From 1880-1906, western farmers were affected by multiple issues that they saw as threats to their way of life. The main threats to the farmers were railroads, trusts, and the government, because these institutions all had the power to drastically affect the ability of the farmers to make profits. Therefore, the farmers were not wrong to feel frustration toward those institutions when the institutions caused the farmers to live lives of increasingly extreme poverty.
The main source of agrarian discontent with the railroads was a result of the rising railroad rates that made it increasingly difficult for the farmers to make a decent living by shipping their crops via freight trains. In a book called The Octopus, a farmer named Dyke planned to ship his hops and was shocked upon discovering that the railroad rate had increased from two cents per pound to five cents per pound, rendering him unable to make any profit at all (Document H).
This practice of raising the railroad rates without warning was unfair to the farmers and made it virtually impossible for any farmer to make a profit by shipping his crops. The farmers were also largely affected by the activity of trusts and banks and the control that trusts exerted on their particular lines of business. In a book by James B. Weaver the argument is made that trusts were in complete control of the situation, having power over both the producer of raw materials and the consumer of the products (Document F).
In most cases, the farmers fell under both categories, and the trusts often took full advantage, buying raw goods from farmers at very low prices that made it very difficult for farmers to profit and selling back the completed goods at high prices the farmers could barely afford if at all. The Eastern banking conglomerates were especially powerful due to their ability to call in debts and repossess homes of the farmers. The picture in The Farmer’s Voice, a Chicago newspaper from the late 1880s, depicts the power an eastern banker held over the poor western farmers who are unable to pay their bills.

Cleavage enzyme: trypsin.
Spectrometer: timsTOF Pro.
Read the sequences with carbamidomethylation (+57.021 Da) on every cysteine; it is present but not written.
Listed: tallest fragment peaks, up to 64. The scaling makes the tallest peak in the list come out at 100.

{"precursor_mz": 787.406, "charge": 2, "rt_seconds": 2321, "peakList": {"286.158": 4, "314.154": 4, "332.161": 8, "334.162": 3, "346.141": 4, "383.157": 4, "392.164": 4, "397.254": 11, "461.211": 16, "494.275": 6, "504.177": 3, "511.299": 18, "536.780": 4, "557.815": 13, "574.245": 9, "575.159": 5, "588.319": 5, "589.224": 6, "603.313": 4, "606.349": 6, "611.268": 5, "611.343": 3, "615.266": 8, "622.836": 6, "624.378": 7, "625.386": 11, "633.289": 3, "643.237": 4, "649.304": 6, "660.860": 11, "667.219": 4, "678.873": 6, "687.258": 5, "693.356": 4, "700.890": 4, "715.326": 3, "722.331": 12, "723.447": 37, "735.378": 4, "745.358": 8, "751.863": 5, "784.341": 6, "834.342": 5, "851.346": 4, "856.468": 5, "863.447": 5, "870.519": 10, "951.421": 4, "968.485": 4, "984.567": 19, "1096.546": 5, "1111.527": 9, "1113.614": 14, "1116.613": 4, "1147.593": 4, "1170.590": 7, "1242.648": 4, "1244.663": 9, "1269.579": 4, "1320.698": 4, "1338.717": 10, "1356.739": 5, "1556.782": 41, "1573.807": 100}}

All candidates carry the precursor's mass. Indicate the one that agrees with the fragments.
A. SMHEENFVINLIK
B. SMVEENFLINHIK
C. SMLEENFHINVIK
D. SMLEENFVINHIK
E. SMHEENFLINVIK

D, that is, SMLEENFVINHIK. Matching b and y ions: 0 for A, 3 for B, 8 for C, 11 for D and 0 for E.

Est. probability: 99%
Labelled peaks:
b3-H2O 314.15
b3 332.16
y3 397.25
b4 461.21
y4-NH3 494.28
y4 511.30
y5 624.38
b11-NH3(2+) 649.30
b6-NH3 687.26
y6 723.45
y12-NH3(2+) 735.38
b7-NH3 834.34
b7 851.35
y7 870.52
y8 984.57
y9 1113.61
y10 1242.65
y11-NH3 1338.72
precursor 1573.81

The trusts did have an extremely high degree of control with little to no opposition, so the farmers were right to disapprove of trusts and call for legislation to disband them. The government’s actions concerning the inflation of the American dollar were extremely detrimental to the ability of the average farmer to make a living. In president William McKinley’s acceptance speech in 1896 (Document B), McKinley argues that free silver would decrease the value of money, and “no one suffers so much from cheap money as the farmers and laborers. The decrease in the value of money caused by inflation would make the farmers’ crops almost worthless. The farmers’ complaints regarding the government were valid due to the failure of the government to stop inflation, which is shown in the table comparing the population to the money in circulation (Document C). The amount of money in circulation increased constantly from 1880 to 1895. It could be argued from the railroads’ point of view that if the prices weren’t increased to keep up with inflation, the railroads would be unable to make profit.
In a testimony before the Senate Cullom Committee, George W. Parker, vice-president of the Cairo Short Line Railroad, testified that if the railroads kept their prices at constant levels, they would go bankrupt (Document G). However, the main problem with the railroads the farmers had was not necessarily the rising prices, but the fact that the prices rose without warning. It was extremely difficult to plan shipments and end up making profits. J. Lawrence Laughlin wrote that the farmers are wrong to blame the decrease in prices of wheat on the scarcity of gold (Document E).
Laughlin claimed that such a decrease was simply a result of global overproduction of wheat. While he made a valid point, it did not change the fact that wheat prices were still extremely low and the government could still have been at fault. The farmers still had reason to be angry at the government due to the government’s failure to protect the farmers from such a global overproduction by implementing a tariff on foreign wheat and its failure to regulate railroads and trusts, leaving them free to excavate the pockets of the farmers as deeply as they pleased.
It was certainly not easy being a western farmer in the late 19th century to the early 20th century. The farmers were complete slaves to the more powerful industries, especially the railroads. The farmers had valid reasons to be discontent with the circumstances. The railroads and other trusts had complete control of the markets and trade systems, while farmers faced constantly rising shipment prices and constantly decreasing crop prices and sales. The government simply stood idly by and watched the farmers be manipulated and taken advantage of by the titans of industry, forcing the farmers into increasingly severe poverty.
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